# Gravitational blueshift

1. Feb 11, 2004

### Sammywu

It's known and experimented when you shoot a light beam upward from Erath surface to a light detector at higher altitude, the light detector will detect a redshift. This is called gravitational redshift.

Both my friend and I agreed from how this was deduced, we shall see a blueshift when the light beam is shot from ahigher altitude down to the surface. Apparently this is so easy to perform, but everyone seems to keep silent on this.

Was this blueshift so simple and nobody care, or the experimental result showed opposite and so everyone just try to pretend blind on this issue?

I also noticed Andrewgray put this as one topic in his new theory. Maybe more people than us have noticed this and just kept silent for the time being.

2. Feb 11, 2004

### pmb_phy

Experimental evidence only shows that the clocks run at different rates. The term "redshift" has its origns historically and pertaining to light recieved by the Earth which came from the Sun which will be redshifted. But the only real thing going on here is a difference in frequencies when detected locally.

Keep in mind that as measured by any single observer, the light moving through a stationary gravitational field does not change. The only change comes into play when there is a comparison of locally measured frequencies.

Last edited: Feb 11, 2004
3. Feb 11, 2004

### Staff: Mentor

I think the reason this sort of blueshift isn't discussed is we don't see it much in nature. We see gravitational redshift when looking at black holes and such.

4. Feb 11, 2004

### Peterdevis

This is not true. The frequency of light is changing when it travels in a gravitational field. Ofcours you need two measurements to measure changes (by definition).
The gravitational redshift ( or blueshift)is a direct consequence of EEP ( Einsteins Eqiuvalence Principle) and not of the details of general relativity

5. Feb 11, 2004

### Sammywu

6. Feb 11, 2004

### pmb_phy

7. Feb 11, 2004

### Sammywu

PMB, Thanks. I read the paper written by Okun except the section 6, because I am not familiar with the grating experiment. It will take me some times to read that.

What I got here is:
1. The gravitational redshift is really due to the energy of the atom in a gravity field is lower than one outside of the gravity field. Does this also mean its rest mass is really lower than the rest mass of one free of gravity?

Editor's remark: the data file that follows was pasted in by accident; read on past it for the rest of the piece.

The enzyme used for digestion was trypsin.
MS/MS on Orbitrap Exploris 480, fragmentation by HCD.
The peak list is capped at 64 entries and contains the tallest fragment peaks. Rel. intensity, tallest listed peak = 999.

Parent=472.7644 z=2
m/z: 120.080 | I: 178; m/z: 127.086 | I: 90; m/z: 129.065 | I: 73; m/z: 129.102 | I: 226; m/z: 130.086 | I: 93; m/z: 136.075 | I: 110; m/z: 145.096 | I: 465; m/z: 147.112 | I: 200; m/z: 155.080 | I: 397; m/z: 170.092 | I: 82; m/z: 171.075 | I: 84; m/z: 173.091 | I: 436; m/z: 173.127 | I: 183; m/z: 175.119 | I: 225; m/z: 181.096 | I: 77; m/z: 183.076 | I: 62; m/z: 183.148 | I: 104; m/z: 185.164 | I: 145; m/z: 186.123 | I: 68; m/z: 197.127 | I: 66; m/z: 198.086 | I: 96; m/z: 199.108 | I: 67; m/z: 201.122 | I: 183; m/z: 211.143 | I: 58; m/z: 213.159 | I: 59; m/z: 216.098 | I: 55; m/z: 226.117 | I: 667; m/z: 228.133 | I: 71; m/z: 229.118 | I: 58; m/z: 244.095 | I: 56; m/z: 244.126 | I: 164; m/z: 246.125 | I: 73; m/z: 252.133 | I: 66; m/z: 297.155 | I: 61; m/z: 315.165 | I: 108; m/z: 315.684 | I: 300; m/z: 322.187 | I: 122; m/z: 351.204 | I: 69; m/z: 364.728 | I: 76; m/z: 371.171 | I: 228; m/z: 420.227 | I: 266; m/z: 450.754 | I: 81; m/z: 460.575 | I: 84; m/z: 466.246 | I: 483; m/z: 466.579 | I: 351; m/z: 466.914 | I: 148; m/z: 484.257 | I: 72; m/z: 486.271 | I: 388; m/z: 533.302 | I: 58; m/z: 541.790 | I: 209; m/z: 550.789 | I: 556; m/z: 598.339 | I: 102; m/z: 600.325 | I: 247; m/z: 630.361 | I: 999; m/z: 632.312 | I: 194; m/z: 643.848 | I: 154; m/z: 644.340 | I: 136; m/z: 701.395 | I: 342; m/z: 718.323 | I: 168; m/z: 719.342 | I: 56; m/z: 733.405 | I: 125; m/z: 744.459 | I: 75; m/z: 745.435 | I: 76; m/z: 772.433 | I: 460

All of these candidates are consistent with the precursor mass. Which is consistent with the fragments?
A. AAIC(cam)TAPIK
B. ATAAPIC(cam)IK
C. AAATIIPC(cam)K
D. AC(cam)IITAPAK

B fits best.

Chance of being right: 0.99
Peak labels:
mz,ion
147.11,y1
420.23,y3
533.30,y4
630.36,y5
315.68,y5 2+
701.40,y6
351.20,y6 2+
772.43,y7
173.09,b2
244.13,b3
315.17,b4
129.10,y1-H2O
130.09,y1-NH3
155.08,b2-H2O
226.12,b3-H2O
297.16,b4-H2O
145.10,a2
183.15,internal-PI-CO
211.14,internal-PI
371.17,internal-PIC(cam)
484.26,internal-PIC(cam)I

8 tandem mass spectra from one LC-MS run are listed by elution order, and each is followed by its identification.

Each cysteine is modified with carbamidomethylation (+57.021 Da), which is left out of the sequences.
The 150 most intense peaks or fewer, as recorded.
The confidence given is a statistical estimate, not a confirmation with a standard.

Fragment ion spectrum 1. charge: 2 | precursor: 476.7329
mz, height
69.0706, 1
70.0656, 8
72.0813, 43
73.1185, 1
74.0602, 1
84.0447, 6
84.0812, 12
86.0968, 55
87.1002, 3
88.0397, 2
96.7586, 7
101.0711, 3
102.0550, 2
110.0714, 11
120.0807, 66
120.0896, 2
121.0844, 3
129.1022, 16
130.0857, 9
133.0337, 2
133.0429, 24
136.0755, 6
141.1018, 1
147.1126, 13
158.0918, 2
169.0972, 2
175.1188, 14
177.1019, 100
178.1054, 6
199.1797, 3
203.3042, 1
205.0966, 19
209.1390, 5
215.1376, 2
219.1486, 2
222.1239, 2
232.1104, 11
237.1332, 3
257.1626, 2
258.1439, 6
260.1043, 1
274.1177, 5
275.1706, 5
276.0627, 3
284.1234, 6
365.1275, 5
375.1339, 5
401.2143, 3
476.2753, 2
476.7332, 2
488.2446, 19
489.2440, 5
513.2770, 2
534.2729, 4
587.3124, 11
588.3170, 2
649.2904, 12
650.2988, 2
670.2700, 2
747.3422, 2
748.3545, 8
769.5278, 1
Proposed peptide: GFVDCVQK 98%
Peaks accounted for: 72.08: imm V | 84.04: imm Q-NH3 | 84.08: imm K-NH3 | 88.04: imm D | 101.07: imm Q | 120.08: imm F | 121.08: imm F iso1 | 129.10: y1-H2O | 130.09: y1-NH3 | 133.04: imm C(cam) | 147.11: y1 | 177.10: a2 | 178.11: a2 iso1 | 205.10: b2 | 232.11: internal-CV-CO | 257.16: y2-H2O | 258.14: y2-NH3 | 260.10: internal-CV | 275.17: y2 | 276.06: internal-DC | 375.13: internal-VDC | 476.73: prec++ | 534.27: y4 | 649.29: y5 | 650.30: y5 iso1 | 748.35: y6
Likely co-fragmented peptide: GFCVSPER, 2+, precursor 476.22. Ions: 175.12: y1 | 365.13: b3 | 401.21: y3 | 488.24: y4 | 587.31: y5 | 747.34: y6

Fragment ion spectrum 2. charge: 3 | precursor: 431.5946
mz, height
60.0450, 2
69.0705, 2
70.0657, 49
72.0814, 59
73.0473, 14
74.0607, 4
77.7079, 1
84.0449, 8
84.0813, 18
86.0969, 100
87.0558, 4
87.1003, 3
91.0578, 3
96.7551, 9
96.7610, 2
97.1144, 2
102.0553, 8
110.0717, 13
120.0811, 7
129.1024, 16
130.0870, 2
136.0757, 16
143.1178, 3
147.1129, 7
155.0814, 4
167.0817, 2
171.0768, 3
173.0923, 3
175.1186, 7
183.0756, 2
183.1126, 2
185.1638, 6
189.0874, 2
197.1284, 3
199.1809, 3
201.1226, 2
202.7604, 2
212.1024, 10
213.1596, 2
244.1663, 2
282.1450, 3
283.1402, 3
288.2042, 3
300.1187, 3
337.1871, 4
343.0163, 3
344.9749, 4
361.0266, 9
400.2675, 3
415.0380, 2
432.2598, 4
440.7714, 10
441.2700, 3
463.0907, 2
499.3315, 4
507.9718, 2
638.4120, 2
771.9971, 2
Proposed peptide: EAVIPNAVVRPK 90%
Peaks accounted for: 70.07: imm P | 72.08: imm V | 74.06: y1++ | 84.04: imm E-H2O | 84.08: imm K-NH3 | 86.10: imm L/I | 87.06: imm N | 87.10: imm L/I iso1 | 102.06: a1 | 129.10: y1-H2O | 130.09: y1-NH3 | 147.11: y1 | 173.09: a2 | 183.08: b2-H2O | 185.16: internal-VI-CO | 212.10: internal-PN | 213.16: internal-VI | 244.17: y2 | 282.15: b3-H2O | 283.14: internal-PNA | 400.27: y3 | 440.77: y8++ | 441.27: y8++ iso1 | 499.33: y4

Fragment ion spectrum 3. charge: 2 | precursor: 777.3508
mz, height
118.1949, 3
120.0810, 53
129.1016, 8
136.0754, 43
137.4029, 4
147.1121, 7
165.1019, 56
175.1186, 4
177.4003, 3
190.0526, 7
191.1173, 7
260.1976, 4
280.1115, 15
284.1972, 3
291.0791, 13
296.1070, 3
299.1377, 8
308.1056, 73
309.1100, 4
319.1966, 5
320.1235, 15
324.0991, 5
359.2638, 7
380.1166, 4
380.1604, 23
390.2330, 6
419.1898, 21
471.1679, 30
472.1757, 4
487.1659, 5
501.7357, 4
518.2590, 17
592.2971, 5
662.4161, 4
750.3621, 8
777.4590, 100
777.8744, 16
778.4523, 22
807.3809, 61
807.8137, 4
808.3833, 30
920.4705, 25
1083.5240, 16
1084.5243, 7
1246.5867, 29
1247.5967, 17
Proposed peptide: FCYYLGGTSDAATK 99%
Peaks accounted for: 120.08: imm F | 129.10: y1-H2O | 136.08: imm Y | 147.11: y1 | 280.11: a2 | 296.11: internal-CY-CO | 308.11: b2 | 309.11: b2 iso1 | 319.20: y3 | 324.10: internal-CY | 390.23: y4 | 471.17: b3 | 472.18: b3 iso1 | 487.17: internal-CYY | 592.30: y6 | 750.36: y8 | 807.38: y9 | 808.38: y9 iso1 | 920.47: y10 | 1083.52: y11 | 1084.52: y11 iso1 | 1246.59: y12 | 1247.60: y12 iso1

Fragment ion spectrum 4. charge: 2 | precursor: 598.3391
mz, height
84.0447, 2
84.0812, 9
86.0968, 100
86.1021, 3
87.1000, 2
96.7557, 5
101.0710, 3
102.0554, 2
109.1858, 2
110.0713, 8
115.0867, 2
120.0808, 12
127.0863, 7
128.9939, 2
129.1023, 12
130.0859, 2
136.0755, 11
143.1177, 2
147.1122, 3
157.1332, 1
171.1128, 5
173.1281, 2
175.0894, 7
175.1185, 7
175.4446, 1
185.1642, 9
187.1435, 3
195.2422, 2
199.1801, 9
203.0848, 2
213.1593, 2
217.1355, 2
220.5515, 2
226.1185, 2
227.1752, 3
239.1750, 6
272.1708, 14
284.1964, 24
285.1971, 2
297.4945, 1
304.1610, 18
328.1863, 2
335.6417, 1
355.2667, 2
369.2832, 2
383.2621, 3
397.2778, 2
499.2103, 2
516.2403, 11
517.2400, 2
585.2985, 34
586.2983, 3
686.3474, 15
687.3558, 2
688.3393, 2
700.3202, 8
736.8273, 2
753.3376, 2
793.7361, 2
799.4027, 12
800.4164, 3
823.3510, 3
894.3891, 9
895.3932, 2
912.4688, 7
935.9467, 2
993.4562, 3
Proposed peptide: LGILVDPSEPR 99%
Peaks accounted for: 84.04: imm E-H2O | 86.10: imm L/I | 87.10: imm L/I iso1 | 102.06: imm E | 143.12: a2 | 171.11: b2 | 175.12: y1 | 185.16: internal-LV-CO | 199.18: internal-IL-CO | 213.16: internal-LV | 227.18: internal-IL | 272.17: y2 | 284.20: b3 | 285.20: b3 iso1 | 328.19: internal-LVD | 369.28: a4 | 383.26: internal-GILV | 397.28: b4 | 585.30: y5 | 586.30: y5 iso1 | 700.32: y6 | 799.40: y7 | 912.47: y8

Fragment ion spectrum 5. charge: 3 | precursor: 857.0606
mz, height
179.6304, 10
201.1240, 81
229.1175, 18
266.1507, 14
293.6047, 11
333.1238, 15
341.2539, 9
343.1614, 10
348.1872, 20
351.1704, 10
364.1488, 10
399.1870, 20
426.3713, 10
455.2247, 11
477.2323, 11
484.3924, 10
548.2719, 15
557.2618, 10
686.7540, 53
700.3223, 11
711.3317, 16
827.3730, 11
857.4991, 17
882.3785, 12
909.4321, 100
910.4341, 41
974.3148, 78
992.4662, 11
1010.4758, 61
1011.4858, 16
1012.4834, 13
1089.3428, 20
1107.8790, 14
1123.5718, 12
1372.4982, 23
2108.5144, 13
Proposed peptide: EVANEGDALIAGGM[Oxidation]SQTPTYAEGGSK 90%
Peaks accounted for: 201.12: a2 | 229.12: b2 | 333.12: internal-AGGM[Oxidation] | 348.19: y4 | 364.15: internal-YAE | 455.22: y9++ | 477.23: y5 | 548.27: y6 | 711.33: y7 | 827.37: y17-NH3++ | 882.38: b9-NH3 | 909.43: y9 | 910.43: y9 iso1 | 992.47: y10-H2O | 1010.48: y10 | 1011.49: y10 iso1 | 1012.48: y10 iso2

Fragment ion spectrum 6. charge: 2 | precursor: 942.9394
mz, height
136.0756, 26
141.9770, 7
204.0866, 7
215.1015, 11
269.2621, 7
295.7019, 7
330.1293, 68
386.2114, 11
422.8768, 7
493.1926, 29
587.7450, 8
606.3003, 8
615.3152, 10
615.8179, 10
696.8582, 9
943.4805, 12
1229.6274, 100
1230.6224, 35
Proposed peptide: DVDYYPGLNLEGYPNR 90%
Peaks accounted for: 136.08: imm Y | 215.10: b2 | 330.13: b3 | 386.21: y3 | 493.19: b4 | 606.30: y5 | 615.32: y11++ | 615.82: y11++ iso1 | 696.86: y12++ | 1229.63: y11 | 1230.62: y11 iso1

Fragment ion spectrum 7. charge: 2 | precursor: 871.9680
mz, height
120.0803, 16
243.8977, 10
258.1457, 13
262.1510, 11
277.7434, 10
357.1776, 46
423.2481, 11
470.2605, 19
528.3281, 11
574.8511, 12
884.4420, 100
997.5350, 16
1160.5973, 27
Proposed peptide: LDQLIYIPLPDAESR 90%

Any way, this does not exclude my question. A light beam shot from a tower down to the surface shall be observed as blueshift by the observer. Strange! Why was this experiemnt performed? People seem to consider that is an maeningless experiment.

2. The concept of comoving local inertial frame is useful to me. In trying to resolving questions of which clock is truly slower in two world line intersecting at two event points, I seem to need to llok for somethings like that. This probably also shows a possibility to help explaining the " H & K experiment" that I posted in another thread. Still, the kinetical energy time dilationc formula shall be corrected, because that describes an absolute effect not a relative effect.

3. I think it made clear that using gravitational work to explain the gravitational redshift is completely wrong is good. I might have read that in a textbook and I think I was quite confused when it does make a double effect issue.

One worm in the can is spotted though. This document explained the photon energy actually was not changed. How about the Hubble redshift coming from the stars in the expanding universe? How do we explain that the photon has different energy seen from the source and the observer?

8. Feb 12, 2004

### Peterdevis

I take back my words.

Yes I was

So when i have it right, the freqency of light is coördinate independent (in the sence like tensors)but the components (that what we measures) change by coördinate transformations.

9. Feb 12, 2004

### pmb_phy

It is not quite precise to that components change by coordinate transformations. What happens is that you have a new set of axes and the projects of the vector on the new axes are different than the projects on the old axes. If R is the position vector of a point with respect to the origin then

$$x = \mathbf{R}\bullet\mathbf{e}_{x}$$

x is the scalar product of two vectors and the scalar product remains unchanged by a change in coordinates.

http://www.geocities.com/physics_world/ma/invariant.htm

Last edited: Feb 12, 2004
10. Feb 12, 2004

### Peterdevis

PMB,

I was not thinking on scalars but on tensors (ofcourse is a scalar a tensor of rank 0). These are geometrical objects who are independent of coördinates and specified in a point (you may not think that they are stretching from one point to another point).